I simply posted that 7% rate of return on $620,000 statistically shows that it will grow with a withdraw rate of $40,000. I brought it up for discussion because I was surprised and found it interesting.

You then state that I need to max accounts, that it's a crazy plan, and I need to learn the investment order.

I understand how powerful all tax advantaged accounts are and am utilizing them to the best of my abilities. But with a combined gross of $120,000 (again, very LCOLA), and two children, throwing $48,000 at retirement accounts doesn't seem too realistic at this point in our lives.

And you did answer my question, and I thank you for that. From a numbers point of view, if flexible ($25K-$40K withdraw) retiring on $620,000 has a 91% chance of succeeding.

RookieStache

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Re: Retire with just $620,000?
« Reply #44 on: June 07, 2018, 02:05:03 PM »
What number would you say you need to retire at $40,000 a year withdraw rate on average years of return while pulling out $25,000 a year on lower years of return? It's one thing to balk at a hypothetical, it's another to throw numbers at it yourself.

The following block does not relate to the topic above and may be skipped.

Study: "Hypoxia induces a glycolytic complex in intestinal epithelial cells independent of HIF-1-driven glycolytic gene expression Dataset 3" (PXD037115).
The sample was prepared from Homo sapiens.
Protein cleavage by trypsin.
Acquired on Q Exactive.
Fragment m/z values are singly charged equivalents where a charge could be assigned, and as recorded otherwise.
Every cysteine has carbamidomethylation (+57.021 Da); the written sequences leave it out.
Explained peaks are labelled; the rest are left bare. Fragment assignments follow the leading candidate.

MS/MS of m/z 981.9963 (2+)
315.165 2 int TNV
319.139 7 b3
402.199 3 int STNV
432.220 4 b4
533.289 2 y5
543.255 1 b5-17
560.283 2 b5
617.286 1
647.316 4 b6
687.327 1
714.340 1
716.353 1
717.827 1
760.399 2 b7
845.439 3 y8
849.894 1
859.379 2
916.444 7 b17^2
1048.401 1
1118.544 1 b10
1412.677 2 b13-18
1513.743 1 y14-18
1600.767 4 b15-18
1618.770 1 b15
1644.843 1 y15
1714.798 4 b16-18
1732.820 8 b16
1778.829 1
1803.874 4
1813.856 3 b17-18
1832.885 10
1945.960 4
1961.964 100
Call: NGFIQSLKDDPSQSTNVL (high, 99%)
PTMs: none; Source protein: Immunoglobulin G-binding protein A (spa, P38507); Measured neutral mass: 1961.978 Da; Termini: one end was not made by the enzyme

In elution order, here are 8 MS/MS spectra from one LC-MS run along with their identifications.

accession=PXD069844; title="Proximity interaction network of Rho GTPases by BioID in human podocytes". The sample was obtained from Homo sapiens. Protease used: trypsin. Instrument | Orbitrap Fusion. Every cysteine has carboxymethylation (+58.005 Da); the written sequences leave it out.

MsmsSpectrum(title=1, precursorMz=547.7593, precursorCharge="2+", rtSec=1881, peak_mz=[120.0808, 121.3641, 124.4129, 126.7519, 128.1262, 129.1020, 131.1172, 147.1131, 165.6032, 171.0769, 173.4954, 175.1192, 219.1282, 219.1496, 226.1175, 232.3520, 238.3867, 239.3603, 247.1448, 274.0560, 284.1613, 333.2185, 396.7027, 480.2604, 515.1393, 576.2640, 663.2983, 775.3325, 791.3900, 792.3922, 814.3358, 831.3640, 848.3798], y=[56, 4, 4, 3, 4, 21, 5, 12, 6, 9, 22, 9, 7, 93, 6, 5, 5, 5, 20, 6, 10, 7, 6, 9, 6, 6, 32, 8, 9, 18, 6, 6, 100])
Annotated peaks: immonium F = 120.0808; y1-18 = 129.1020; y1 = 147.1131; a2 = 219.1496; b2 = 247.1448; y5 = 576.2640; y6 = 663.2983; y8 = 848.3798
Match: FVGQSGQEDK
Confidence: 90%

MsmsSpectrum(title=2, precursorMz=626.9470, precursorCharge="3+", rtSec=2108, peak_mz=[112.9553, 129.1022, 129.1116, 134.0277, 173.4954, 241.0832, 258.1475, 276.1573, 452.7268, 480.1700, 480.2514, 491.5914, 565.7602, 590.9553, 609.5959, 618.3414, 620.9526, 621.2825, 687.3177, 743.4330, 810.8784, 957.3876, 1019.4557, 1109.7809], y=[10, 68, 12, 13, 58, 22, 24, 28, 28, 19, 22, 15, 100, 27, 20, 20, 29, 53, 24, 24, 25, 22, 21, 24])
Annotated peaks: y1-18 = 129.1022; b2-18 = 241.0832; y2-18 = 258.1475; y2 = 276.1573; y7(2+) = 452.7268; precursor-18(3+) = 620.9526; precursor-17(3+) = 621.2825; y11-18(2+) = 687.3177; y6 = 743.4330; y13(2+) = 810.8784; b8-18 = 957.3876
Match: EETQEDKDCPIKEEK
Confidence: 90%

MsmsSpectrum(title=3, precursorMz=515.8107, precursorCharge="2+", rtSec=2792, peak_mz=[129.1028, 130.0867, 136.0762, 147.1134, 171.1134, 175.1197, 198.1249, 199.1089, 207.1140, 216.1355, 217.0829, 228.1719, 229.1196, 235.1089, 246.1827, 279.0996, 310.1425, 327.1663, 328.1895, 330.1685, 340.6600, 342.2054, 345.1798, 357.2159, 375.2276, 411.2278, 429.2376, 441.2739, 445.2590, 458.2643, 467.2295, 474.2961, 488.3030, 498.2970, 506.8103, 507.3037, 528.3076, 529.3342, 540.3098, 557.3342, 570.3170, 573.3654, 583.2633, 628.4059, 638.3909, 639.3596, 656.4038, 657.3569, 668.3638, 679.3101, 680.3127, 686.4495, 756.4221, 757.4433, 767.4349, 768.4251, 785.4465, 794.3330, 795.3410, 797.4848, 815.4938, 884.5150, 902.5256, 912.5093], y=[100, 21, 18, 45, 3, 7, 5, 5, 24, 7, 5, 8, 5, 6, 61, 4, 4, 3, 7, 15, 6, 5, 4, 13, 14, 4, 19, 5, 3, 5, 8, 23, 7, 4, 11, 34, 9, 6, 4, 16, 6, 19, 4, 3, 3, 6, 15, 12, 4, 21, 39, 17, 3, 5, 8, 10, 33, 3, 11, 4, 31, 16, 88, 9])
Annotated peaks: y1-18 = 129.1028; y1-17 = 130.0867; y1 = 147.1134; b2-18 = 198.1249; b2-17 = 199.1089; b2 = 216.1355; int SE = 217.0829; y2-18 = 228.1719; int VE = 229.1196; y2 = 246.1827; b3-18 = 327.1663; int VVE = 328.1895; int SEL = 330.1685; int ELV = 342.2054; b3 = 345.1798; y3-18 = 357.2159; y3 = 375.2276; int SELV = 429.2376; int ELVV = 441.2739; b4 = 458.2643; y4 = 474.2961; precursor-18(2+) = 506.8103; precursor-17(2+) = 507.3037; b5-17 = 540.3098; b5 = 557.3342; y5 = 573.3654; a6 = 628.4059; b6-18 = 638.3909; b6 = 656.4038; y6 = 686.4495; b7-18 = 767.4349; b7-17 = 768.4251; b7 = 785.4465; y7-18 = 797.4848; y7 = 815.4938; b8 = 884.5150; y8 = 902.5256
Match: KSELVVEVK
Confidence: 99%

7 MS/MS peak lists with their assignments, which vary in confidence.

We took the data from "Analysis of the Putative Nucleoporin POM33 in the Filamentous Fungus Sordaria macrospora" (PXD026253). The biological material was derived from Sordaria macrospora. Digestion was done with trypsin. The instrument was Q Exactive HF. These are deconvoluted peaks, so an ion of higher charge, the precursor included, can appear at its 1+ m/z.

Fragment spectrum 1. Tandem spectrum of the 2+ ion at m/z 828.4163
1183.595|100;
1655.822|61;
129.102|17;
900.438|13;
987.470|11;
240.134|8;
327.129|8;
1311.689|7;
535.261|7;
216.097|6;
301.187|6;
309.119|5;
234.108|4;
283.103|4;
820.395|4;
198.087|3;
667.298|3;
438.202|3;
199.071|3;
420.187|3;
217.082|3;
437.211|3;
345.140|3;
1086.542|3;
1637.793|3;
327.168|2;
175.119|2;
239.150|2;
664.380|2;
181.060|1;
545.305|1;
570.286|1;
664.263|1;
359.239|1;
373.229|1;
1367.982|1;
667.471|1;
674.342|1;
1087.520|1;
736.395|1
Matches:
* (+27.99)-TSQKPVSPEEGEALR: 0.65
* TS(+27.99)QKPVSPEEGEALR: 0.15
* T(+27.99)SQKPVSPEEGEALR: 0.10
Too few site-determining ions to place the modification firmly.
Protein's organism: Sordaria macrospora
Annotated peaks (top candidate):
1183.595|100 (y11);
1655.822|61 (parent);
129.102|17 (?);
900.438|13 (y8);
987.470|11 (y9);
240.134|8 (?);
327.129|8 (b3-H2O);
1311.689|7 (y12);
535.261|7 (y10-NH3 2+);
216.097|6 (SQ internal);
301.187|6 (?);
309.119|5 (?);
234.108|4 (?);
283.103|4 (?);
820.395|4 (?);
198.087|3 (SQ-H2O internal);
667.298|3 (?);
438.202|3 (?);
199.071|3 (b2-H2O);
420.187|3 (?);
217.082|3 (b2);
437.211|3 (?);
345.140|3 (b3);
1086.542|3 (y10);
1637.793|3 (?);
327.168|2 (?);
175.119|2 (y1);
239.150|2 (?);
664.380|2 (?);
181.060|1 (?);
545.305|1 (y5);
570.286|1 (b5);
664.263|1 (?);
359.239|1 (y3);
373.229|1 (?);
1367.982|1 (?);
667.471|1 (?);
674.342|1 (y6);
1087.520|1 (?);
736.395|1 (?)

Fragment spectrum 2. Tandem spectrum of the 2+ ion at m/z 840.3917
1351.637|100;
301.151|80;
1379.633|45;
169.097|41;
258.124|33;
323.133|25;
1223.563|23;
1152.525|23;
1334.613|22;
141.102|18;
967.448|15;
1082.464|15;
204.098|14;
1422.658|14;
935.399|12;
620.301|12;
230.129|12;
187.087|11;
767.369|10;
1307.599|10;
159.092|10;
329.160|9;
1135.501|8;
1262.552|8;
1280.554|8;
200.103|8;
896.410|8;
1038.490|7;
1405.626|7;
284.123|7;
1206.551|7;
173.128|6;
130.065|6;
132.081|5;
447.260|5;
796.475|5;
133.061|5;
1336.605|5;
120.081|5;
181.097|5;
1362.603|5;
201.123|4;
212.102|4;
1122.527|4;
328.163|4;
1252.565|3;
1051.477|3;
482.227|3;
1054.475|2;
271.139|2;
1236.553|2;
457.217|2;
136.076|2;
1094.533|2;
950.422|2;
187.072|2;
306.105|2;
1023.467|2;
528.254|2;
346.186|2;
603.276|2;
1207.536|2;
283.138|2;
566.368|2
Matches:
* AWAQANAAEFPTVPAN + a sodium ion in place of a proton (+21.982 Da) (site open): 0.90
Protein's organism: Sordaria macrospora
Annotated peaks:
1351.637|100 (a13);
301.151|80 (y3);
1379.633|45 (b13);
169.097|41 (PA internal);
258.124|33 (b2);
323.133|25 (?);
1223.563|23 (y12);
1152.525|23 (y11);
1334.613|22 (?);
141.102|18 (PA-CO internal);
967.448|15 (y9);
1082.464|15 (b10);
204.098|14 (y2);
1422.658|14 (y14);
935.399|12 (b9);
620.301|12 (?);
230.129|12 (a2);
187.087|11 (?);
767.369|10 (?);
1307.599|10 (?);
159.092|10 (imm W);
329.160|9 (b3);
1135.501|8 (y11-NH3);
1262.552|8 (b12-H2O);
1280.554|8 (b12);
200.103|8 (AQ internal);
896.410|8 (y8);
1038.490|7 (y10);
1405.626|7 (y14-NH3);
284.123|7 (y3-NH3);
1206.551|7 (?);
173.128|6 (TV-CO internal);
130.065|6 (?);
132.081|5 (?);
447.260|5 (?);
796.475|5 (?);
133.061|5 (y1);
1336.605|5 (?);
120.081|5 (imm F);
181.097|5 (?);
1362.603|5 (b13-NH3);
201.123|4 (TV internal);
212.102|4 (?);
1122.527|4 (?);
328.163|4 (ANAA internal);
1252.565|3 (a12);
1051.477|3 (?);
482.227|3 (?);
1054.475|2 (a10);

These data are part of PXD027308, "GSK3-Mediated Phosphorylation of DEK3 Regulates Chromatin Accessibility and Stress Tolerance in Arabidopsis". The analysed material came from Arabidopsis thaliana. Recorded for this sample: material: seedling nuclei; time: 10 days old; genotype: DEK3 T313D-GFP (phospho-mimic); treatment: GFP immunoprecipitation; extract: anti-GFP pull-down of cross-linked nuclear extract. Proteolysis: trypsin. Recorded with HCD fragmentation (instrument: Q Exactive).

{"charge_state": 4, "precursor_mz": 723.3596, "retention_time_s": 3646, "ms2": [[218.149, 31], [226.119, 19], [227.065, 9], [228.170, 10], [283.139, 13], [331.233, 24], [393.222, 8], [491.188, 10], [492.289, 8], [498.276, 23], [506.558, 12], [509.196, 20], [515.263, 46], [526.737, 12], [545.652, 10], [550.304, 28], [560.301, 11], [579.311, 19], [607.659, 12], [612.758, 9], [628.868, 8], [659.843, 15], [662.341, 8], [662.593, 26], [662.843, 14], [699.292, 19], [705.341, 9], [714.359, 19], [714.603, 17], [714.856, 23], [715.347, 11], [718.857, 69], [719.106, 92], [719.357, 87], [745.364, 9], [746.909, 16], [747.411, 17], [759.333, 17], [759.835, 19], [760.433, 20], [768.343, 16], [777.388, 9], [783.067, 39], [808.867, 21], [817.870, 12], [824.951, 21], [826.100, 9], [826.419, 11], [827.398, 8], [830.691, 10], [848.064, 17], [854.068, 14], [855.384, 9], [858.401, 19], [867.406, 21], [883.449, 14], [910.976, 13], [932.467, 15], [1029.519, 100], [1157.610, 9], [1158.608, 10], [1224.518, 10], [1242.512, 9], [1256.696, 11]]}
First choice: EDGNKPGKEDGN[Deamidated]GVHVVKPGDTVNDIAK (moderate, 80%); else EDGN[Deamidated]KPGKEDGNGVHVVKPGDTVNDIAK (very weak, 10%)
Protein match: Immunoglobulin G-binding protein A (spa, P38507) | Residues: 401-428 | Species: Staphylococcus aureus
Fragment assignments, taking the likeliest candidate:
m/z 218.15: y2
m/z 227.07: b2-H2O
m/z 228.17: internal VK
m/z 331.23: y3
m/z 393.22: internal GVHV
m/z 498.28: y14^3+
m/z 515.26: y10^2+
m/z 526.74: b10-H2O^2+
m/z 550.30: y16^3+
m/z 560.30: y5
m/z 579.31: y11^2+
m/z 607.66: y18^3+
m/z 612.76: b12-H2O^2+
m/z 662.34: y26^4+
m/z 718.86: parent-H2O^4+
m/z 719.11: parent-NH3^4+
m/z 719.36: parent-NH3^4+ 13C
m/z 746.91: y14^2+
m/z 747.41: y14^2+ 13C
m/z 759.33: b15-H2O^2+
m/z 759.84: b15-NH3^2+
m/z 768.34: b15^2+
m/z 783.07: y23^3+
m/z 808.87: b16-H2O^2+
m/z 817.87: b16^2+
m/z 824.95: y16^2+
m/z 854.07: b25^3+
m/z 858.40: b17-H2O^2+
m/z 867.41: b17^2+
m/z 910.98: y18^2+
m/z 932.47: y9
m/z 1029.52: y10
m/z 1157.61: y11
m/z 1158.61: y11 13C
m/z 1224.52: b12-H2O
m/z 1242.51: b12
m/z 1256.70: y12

What risk of failure are you willing to accept? Once we've got that, it's much easier to run numbers.
Would want the risk of failure to be low, but the flexibility is quite high. And by flexibility, I mean lowering expenses to $25,000 a year would be quite easy.

Unfortunately "low" and "high" are very hard to quantify, and different people will read the same words and come to very different conclusions.

Perhaps you should investigate this yourself with one of the many online tools like cFireSim, since you can program in your own values for flexibility, and also make your own assessments of what an acceptably low level of risk is.

Quote
Quote
Quote